The Pill: It’s Not Just for Women Anymore
In 1993, Scottish and Danish researchers published a report in the British Medical Journal, The Lancet, with the headline-grabbing announcement that we now live in a “Sea of Estrogens.” They claimed that synthetic chemicals in the environment were mimicking estrogen, which was having a deleterious affect on male fetuses in the womb. They pointed to environmental pollutants like PCBs, detergents, dioxins, soy, and oral contraceptives. The media mostly reported on the other chemicals while downplaying The Pill, despite its being such a prolific and potent synthetic chemical designed specifically for the purpose of mimicking natural estrogen in the body.
The very next year environmental scientists, led by John Sumpter, announced that male fish in 28 rivers across Britain were being ‘feminized’ by pollutants. The Independent reported:
Professor Sumpter is studying fish because their reproductive systems have much in common with humans. Fish and men, for example, both have two testes – the sperm-producing organs – and anything that can disrupt semen-making in fish is likely to have a similar impact on men.
The article stated that the Department of the Environment, which funded the research, told scientists not to reveal the names of the affected rivers for fear of causing panic. I can only surmise that the desire to prevent panic must also explain how this dubious statement made it into the article, “The contraceptive pill is not thought to be responsible for the oestrogens in sewage effluent because women excrete its hormones in a biologically inactive form that has no effect on fish.”
However, in 2002, Susan Jobling of Brunel University focused the attention squarely on hormonal birth control. Her team demonstrated that fish populations crashed in relation to sewage plant discharges along tributaries feeding the Thames River. And, Jobling wasn’t shy about connecting the dots to make this a human problem as well. She stressed that human sperm counts had fallen by half, in the time since women had started taking birth control.
Charles Tyler, a member of her team from Exeter University, added:
Synthetic oestrogen, ethanol oestradiol, is exquisitely potent at very, very low concentrations, between 50 and 100 times as potent as natural oestrogen. The level at which we can measure the effects in fish are below the levels which we can detect the chemical in drinking water, so we cannot be sure that some of these compounds, even at very low concentrations, are not getting into our drinking water.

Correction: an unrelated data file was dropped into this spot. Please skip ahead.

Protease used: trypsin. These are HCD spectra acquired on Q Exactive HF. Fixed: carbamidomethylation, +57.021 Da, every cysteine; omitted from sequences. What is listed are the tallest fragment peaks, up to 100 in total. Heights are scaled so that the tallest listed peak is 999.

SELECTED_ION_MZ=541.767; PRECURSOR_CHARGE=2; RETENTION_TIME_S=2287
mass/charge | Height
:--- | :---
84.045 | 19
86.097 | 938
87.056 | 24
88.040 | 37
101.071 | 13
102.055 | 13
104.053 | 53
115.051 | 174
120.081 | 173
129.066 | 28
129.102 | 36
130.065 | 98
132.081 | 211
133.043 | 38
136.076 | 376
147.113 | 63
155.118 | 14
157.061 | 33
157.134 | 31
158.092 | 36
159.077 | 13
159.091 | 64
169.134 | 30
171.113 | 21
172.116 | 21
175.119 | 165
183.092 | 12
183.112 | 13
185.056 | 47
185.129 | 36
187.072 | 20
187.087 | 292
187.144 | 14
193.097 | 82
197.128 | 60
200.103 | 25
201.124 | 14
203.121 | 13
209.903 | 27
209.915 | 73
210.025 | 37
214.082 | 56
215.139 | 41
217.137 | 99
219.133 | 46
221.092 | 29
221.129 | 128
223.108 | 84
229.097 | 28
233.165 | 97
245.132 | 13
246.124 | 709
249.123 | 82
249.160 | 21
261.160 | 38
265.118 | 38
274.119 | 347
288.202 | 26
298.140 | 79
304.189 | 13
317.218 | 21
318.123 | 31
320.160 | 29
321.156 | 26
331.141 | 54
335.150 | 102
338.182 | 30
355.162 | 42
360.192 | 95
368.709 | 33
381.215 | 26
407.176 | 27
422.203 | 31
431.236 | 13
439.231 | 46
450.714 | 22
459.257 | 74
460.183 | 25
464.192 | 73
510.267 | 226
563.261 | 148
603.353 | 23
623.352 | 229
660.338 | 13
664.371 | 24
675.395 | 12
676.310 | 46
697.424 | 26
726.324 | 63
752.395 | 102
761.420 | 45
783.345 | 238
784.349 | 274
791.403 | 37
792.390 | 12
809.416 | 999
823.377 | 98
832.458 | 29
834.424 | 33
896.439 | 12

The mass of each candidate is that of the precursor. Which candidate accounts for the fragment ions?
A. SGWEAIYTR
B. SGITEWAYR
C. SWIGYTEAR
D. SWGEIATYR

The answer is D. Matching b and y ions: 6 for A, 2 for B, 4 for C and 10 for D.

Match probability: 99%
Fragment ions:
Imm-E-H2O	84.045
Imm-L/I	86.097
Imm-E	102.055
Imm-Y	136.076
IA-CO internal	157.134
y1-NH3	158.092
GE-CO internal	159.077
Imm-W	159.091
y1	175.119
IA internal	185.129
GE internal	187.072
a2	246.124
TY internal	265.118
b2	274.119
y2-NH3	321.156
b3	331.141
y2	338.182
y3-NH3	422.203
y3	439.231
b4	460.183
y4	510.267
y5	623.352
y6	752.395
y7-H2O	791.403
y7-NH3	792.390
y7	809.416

Based on their research, the European Union classified hormonal contraceptives as environmental pollutants, and the European Parliament proposed action that would require municipalities to upgrade existing sewage systems to remove these microbial pollutants. However, when the discussion turned to having pharmaceutical companies foot the bill, the powerful Big Pharma lobbying group went to work to have the proposal dismissed.
Equal Opportunity Infertility
The Brits were the first to discover this troubling phenomenon. However, this clearly isn’t just a European problem.
Consider this. Eighteen million women in the U.S. take some form of hormonal contraceptive each day. Ethinyl estradiol, the synthetic hormone used in these drugs, has a biological activity about 100 times that of our natural hormones. In order to effectively prevent pregnancy, these molecules must resist degradation in stomach acid and pass through the body virtually unchanged. Consequently, eighteen million women flush these powerful chemicals into our sewers every day… now that’s a sea of estrogens!
In 2007, Canadian researchers completed a seven-year study in which they simulated the affects of all this hormonal flushing. They calculated the amount of ethinyl estradiol that women in a small city would pass through the sewage plants, and released that amount into an isolated test lake on a daily basis. It resulted in the “near extinction” of the fathead minnow population due to the feminization and transgendering of male fish. And, the consequences had started their ascent up the food chain in a measurable way, specifically in the feminization of mink frogs and green frogs.
In 2006, the United States Geological Survey conducted tests on smallmouth bass here at home, in the Shenandoah and Monocacy Rivers, and found that more than 80-percent of all the male bass living in these waterways were growing eggs.
The Estrogen Is Potent, But We’re Inactive
Over a decade has passed since the litany of alarming reports, warnings, and predictions began to flow. So, what have we done about it?
Well, in 2012, Tim Worstall, a contributor to Forbes, suggested women taking hormonal birth control should pay a $1,500-per-year tax to support the upgrade and maintenance of sewage plants to remove the harmful pollutants from our waterways.
That’s it… That’s the extent of our progress on this very frightening situation – an occasional opinion on who should pay for sewage plant upgrades.
Meanwhile, the headlines from 2017 give us a sense of how far up the food chain the consequences have climbed. The worrisome news began in June, after the CDC released birth rate statistics. The Washington Post blasted this headline, “The U.S. fertility rate just hit a historic low. Why some demographers are freaking out.”
By mid-summer, headlines in The Mirror and the New York Times told us, “Sperm Counts in Western Men Have Dropped Over 50 Percent Since 1973.”
And, as I’m writing this (September 12), Newsweek just posted this story, “Male Fertility Crisis in U.S. Has Experts Baffled.”
Maybe this is the year we will take notice. More importantly, maybe this is the year we will do something about it!
Oh, and the next time a friend wonders out loud whether birth control could have contributed to their infertility, the short answer is YES.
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This article was published originally on September 18, 2017.